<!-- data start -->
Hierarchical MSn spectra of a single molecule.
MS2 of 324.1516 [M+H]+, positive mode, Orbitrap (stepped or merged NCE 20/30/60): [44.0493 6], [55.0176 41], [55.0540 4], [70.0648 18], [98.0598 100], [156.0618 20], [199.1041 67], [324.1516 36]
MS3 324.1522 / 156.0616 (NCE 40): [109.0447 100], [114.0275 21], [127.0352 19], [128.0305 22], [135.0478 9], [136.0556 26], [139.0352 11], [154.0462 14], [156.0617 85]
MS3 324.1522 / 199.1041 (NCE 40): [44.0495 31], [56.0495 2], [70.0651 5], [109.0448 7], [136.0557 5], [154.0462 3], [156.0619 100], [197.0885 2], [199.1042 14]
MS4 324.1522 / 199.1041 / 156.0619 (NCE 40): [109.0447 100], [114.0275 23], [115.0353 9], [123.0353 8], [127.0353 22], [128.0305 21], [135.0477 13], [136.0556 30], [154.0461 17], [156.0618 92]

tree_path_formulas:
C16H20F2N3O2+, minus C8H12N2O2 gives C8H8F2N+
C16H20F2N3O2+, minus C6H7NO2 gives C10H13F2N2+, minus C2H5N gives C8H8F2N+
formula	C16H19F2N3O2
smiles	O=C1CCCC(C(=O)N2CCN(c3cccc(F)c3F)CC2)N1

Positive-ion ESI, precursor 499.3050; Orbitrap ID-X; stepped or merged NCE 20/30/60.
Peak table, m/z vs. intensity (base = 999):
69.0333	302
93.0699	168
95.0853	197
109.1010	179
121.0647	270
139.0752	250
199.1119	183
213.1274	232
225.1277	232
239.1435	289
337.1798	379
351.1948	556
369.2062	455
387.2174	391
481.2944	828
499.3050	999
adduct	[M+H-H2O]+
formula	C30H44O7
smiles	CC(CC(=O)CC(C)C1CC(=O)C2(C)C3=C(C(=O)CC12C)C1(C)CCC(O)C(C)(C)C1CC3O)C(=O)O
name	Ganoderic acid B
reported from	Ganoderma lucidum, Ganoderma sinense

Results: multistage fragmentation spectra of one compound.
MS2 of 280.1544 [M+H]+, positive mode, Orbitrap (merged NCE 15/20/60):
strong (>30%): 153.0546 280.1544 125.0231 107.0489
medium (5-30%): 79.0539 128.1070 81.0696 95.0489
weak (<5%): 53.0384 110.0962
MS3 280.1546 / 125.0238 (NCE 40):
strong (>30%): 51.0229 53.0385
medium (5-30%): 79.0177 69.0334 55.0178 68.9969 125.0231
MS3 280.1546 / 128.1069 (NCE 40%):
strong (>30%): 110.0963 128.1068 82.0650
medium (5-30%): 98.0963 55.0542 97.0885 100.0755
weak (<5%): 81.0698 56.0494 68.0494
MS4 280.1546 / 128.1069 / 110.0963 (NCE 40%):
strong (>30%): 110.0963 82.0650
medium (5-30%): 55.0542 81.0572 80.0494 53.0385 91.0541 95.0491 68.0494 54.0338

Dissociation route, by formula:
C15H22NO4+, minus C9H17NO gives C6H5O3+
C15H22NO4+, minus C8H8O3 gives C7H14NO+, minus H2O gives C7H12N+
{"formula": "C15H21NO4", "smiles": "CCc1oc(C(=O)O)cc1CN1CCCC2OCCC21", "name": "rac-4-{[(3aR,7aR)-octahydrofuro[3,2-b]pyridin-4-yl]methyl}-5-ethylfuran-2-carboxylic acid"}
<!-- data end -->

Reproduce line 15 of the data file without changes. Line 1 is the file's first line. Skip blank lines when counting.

95.0853	197